Is Mouth Taping for Sleep Helpful or Harmful? 

Jake Newby

| 4 min read

One of the most popular social media sleep trends of the past year or so involves placing medical adhesive tape over the lips at night to prevent an individual from breathing through their mouth while sleeping. It’s called mouth taping, and if you ask some TikTok influencers, it’s a life-changing sleep hack. Some have even gone as far as to imply that mouth taping has improved their breathing by changing the structure of their face.
But medical experts aren’t convinced that this health and wellness trend deserves to stick around.
The proposed upside of mouth taping is to help you avoid issues linked to mouth breathing overnight, which can affect overall health by drying out the gums and tissue lining in the mouth. It can also contribute to snoring, a sore or irritated throat, bad breath, and daytime sleepiness the next day. Causes of mouth breathing may include nasal allergies and enlarged adenoids, which are patches of tissue found in the back of the throat.

What are the perceived benefits of mouth taping?

The benefits of mouth taping overlap with the benefits of nose breathing. When you tape your mouth shut during sleep you force your nose to do all the breathing work. The benefits of breathing through the nose include:
  • Nasal passage protection when the tiny hairs in your nose called the cilia filter out toxins like allergens, dust and pollution that enter the nose through breathed air. 
  • Warm and humified air: As the noise adds warmth and moisture to inhaled air, which promotes better lung and throat function.
  • Controls the temperature of air so the air reaching your lungs is not too hot or too cold.
Some people also try mouth taping because they believe it can control chronic or heavy snoring.

What are the risks of mouth taping?

While a handful of small studies have found mouth taping to be helpful for people with mild cases of sleep apnea, most research suggests it does the opposite, and can promote or exacerbate sleep apnea. Medical experts advise against it.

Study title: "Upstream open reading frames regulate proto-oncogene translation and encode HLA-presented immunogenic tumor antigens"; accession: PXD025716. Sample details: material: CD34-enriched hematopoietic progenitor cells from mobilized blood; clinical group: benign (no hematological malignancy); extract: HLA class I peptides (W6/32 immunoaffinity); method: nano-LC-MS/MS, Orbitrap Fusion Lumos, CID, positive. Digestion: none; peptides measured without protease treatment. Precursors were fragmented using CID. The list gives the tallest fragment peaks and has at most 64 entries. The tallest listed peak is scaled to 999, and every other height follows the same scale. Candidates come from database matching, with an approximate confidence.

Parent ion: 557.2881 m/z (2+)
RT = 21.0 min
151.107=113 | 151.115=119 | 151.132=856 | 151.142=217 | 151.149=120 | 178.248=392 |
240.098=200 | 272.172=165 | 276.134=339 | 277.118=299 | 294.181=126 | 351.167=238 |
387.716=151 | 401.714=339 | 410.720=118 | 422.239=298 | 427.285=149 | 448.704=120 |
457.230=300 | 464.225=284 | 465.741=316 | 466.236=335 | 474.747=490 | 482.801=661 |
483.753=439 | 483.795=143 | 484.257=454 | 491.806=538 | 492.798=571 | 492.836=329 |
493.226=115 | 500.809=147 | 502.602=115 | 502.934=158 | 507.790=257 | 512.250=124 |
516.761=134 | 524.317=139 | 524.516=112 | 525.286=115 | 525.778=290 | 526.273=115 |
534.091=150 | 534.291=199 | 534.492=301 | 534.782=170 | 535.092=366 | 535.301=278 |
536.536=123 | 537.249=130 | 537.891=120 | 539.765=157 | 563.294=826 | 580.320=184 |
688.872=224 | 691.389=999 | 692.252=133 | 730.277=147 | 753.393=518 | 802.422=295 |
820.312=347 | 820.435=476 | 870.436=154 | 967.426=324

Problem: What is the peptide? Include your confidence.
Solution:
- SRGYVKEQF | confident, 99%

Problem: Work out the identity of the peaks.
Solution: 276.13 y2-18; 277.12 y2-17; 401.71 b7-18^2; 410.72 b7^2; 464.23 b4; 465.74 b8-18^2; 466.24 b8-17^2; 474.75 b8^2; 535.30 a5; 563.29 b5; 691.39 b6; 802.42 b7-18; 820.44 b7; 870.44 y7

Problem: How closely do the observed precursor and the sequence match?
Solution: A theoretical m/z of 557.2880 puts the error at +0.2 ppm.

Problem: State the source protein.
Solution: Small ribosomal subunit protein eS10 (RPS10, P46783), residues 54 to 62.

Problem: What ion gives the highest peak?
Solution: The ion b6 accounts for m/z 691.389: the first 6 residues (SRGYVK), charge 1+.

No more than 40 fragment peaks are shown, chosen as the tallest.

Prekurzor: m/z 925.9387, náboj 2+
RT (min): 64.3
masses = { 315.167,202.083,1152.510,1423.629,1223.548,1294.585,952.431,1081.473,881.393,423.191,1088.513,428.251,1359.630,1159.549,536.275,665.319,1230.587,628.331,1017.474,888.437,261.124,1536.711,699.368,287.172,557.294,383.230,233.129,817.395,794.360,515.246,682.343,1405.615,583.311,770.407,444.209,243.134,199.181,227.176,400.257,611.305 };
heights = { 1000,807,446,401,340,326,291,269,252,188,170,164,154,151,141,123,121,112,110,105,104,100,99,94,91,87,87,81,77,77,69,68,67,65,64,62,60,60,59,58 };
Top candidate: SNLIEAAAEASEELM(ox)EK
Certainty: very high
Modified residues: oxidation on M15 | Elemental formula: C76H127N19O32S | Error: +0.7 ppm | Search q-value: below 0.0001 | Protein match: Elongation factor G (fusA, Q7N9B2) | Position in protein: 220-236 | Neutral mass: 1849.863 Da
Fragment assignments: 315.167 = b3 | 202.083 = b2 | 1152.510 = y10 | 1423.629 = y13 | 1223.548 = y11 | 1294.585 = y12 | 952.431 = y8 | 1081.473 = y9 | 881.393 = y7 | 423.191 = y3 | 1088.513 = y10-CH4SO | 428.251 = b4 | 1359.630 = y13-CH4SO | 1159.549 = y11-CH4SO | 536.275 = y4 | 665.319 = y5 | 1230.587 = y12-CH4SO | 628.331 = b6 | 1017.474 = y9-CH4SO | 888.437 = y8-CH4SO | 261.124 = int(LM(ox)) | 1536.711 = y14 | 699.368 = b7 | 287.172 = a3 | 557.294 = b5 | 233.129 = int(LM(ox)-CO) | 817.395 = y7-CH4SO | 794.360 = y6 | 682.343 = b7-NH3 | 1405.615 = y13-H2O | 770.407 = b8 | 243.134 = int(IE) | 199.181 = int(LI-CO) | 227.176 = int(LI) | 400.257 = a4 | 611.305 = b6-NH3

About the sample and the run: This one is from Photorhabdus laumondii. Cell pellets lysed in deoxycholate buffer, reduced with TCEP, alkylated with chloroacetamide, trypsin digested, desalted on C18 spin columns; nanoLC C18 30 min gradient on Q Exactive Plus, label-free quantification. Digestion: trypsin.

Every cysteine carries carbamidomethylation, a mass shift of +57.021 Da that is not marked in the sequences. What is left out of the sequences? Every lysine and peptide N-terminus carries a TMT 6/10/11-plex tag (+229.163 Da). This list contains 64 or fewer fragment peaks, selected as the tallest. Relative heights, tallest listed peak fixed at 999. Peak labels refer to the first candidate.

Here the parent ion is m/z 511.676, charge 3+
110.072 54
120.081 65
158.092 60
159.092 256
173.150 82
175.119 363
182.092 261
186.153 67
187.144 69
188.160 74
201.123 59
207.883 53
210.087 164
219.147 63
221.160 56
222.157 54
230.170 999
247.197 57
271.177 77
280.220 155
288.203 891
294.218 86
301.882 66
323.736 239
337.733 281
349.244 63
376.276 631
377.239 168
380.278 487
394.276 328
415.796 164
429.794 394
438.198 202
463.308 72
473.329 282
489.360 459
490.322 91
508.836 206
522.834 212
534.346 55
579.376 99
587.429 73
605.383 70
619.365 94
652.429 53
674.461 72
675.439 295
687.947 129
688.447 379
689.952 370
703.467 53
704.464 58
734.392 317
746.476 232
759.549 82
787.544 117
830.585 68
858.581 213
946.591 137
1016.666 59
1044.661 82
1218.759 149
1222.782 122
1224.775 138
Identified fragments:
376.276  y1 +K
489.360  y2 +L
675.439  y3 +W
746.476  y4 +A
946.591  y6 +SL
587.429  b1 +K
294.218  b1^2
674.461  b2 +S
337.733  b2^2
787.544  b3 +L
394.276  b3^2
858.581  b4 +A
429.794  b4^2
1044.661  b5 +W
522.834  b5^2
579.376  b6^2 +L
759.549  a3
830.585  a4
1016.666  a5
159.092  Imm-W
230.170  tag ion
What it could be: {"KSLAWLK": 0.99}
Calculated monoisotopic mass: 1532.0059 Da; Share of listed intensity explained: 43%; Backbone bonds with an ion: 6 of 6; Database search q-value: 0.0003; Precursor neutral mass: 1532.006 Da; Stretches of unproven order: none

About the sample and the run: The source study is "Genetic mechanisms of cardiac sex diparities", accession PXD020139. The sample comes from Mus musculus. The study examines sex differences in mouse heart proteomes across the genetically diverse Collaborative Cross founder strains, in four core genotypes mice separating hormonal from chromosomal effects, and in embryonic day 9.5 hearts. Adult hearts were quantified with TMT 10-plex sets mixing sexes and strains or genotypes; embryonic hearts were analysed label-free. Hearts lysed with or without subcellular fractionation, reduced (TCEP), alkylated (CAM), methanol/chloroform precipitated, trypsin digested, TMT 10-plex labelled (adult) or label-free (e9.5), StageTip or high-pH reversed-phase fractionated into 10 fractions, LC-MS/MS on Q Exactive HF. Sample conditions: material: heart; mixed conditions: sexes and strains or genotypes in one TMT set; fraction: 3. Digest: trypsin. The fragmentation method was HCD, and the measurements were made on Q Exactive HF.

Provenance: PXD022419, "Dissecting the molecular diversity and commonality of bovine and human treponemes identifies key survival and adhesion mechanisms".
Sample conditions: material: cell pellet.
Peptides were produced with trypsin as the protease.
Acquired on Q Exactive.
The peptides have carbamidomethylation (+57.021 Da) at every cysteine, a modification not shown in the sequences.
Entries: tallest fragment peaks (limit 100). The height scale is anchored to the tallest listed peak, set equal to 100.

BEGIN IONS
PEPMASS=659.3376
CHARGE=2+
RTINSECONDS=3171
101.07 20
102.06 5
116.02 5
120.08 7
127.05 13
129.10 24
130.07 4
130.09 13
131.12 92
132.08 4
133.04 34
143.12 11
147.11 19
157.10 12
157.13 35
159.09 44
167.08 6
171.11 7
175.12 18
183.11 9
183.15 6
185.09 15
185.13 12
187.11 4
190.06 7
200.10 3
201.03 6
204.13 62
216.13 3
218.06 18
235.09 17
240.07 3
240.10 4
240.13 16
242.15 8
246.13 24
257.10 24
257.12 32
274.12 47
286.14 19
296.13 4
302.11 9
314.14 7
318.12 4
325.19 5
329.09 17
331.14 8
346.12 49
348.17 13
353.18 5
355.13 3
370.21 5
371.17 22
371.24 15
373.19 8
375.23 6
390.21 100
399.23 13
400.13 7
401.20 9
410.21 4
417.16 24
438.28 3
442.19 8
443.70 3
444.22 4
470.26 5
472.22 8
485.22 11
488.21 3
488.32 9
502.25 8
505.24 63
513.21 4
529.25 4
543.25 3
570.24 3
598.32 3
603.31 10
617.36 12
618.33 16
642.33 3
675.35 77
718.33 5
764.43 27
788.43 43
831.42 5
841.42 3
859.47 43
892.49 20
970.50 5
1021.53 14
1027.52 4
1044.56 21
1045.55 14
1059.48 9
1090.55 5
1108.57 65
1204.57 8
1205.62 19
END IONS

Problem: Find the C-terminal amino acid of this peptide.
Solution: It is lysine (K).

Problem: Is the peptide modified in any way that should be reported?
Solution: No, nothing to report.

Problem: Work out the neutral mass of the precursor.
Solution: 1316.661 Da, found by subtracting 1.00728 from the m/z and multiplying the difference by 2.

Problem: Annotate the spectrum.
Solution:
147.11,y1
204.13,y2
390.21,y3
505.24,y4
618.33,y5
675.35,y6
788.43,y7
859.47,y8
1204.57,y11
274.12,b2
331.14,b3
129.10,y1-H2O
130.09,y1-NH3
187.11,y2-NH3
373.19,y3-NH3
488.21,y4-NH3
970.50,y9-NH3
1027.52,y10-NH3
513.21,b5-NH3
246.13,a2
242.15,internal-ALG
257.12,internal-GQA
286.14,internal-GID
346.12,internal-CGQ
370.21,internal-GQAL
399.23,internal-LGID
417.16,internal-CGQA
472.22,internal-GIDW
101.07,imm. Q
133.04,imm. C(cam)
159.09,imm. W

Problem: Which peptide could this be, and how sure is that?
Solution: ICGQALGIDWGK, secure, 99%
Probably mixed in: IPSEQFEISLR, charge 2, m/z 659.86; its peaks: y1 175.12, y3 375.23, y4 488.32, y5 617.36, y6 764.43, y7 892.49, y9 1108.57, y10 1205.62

“This is just as bad as it sounds,” said Dr. Angela Seabright, D.O., care management physician at Blue Cross Blue Shield of Michigan, during a 2023 A Healthier Michigan podcast appearance. “You’re taping your mouth shut, which is basically forcing your body to primarily breathe primarily through your nose. We should never have to force our body to do something.
“We know nose breathing is better, so, they’ve got that down,” Dr. Seabright continued. “…But we really don’t have evidence to support (mouth taping) and any evidence is purely anecdotal.”
Negative anecdotal side effects of mouth taping include disrupted sleep due to irritation from the tape, difficulty breathing through the nose and anxiety for those who struggle with the idea of their mouth being taped shut. Mouth taping can also be dangerous for people who struggle to breathe through their nose throughout the day. Chronic conditions such as a deviated septum, nasal polyps, sinusitis or chronic congestion may make forced nasal breathing at night a real struggle.

Mouth taping alternatives

Before doing anything else, those thinking of mouth taping should talk to their primary care provider (PCP) about what may be causing their issue. Your PCP can help you get to the bottom of a possible sleep disorder or advise certain tests that test for mouth breathing issues, so you can then begin treatment.
Additionally, if you believe breathing problems are disrupting your sleep, examine any possible allergies you have. Reducing indoor allergens- that commonly live in laundry rooms, bedrooms, kitchens, bathrooms and basements – potentially through the use of HVAC systems and/or air filtration systems – is something to explore. 
If you are a back sleeper, you could try sleeping on your side, a position that helps keep the nasal airways open and thus reduces snoring. It’s also always important to assess your sleep hygiene and whether you’re taking the right steps to set yourself up for good, consistent sleep. Practicing good sleep hygiene includes:
  • Going to bed and waking up at the same time each night, even on weekends.
  • Avoiding screen time 1 to 2 hours before bed.
  • Avoiding alcohol and caffeine multiple hours before bed.
  • Making sure your bedroom is at an optimal temperature and is free of light and noise.
  • Getting regular exercise during the day to regulate energy levels.
Photo credit: Getty Images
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